In today’s world of high-performance cars, our expectations are often at an unreachable level for the average car guy. We see beautifully crafted machines with perfect welds, high-dollar parts, and overly confident owners all over the country, but homebuilt budget beaters win a popularity contest every time. Josh Dillon’s ’83 Ford LTD station wagon is a shining example of a sleeper—a car that could trick the most savvy car guy into a race, even when they see a turbocharged LS engine underhood. The car’s unassuming appearance is matched with some intentionally sloppy fabrication to take the trickery to the next level.
The original goal for the station wagon was an LS-swapped car that Josh could drive anywhere. There was no elapsed time goal, no horsepower goal, and no budget goal, but the car had to have an overdrive transmission, air conditioning, and enough room for his family of five. Josh built the car in his basement with nothing more than a basic set of tools, and the perseverance to solve problems without spending any money. His investment in the station wagon totals about $8,000, and he’s had 100 grand worth of fun with it.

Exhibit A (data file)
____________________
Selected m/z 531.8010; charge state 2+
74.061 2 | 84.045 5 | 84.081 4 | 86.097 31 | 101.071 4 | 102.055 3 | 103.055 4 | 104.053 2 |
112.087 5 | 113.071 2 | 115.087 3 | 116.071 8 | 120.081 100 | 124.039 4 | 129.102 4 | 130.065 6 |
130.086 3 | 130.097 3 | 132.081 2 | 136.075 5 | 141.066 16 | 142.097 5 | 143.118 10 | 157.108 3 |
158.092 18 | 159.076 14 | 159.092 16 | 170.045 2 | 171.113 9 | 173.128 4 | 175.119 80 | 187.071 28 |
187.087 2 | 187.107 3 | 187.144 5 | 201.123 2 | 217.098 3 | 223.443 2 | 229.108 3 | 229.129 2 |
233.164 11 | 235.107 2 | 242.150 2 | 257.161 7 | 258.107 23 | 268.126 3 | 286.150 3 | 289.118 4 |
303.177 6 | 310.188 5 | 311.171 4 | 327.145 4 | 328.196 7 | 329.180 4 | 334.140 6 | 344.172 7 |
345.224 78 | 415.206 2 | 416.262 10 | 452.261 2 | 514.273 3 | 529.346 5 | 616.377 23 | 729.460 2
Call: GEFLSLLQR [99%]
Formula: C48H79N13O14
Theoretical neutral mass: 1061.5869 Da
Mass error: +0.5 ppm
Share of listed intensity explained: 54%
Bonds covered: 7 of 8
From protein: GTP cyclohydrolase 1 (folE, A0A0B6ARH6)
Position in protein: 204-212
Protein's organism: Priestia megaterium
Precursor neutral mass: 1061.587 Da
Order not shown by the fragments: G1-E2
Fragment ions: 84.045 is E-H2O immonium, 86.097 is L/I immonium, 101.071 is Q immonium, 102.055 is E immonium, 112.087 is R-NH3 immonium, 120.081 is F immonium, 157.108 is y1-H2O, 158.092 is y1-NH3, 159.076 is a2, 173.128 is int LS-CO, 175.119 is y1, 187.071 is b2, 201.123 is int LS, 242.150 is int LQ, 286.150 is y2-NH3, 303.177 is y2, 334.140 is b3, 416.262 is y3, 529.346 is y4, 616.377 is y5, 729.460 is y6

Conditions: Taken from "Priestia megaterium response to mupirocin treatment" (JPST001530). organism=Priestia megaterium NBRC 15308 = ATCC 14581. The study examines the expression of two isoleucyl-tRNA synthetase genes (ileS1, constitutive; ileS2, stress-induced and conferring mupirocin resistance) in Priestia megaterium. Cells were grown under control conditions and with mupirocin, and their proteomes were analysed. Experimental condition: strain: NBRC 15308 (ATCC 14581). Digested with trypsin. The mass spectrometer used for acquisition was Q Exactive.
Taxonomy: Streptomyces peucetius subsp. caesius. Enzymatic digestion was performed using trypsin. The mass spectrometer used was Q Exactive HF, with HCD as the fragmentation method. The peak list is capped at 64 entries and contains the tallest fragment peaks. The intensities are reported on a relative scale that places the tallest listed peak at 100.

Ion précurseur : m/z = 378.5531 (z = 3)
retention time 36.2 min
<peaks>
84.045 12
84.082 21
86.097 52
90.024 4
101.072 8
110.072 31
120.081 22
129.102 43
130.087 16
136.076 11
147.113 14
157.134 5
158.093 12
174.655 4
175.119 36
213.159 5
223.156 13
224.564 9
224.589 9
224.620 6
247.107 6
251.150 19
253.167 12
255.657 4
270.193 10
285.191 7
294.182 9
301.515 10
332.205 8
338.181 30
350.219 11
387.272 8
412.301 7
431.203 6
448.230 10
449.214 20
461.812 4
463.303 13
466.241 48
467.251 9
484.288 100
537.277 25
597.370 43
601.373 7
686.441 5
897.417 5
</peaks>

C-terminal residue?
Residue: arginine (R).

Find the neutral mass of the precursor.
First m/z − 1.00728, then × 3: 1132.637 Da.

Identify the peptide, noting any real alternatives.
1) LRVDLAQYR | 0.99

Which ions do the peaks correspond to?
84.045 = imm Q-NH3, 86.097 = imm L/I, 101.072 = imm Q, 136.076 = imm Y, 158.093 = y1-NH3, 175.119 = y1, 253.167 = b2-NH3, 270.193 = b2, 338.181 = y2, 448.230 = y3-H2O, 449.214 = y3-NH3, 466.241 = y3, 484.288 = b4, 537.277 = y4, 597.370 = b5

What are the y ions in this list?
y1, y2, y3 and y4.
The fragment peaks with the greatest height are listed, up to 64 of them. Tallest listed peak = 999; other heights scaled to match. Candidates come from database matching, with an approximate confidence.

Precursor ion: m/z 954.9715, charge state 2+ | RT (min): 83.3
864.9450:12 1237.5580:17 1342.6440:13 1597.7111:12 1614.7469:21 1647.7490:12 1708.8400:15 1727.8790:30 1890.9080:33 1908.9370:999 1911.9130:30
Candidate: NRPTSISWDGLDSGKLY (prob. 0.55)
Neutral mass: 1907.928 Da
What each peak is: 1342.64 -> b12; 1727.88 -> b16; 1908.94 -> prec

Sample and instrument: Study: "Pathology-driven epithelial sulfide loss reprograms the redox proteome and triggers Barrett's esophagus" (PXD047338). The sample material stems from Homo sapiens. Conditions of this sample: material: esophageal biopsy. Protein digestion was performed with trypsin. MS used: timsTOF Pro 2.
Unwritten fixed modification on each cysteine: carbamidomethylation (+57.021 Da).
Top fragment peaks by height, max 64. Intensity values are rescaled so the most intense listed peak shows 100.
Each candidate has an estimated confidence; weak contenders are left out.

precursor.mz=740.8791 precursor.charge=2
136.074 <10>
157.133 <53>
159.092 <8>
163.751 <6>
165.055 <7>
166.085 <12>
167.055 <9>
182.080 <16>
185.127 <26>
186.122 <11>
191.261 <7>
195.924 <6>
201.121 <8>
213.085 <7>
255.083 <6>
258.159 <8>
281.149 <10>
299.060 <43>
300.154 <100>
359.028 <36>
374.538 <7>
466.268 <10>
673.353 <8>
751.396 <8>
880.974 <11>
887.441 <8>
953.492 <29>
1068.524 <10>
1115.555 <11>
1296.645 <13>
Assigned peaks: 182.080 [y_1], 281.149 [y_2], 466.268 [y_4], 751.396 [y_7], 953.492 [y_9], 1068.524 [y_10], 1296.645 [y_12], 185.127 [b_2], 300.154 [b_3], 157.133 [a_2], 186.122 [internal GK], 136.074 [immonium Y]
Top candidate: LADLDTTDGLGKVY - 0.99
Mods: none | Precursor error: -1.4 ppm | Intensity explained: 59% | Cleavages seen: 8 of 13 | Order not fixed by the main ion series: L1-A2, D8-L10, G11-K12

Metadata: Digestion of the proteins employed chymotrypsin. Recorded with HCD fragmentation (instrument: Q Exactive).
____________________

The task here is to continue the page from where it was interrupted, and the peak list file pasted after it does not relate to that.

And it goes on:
When Josh bought the car, it had been sitting for 19 years and was previously used on work road-trips, with five dudes piling into the spacious cabin for thousands of miles at a time. As a result of the constant load on the suspension, and a general lack of maintenance over the course of 253,000 miles, the car earned the nickname the “wiggler,” because of its tendency to dance around on the highway. The loose suspension and overall condition of the car didn’t scare Josh. If anything, it inspired him to focus on making the car sneakily fast.
In place of the original V-6 engine, weak automatic transmission, and the 7.5-inch rear end is a selection of rebuilt junkyard items, including a 4.8L LS engine, a 4L80E automatic transmission, and a Ford 9-inch rear end. “Normally, I would’ve bolted in a junkyard 8.8 but I wanted to be able to swap gear ratios easily, so I used a 9-inch rear end and accumulated a few intersections. I’ve gotten pretty fast at changing them out, but I usually keep the 2.73:1 setup in the car.”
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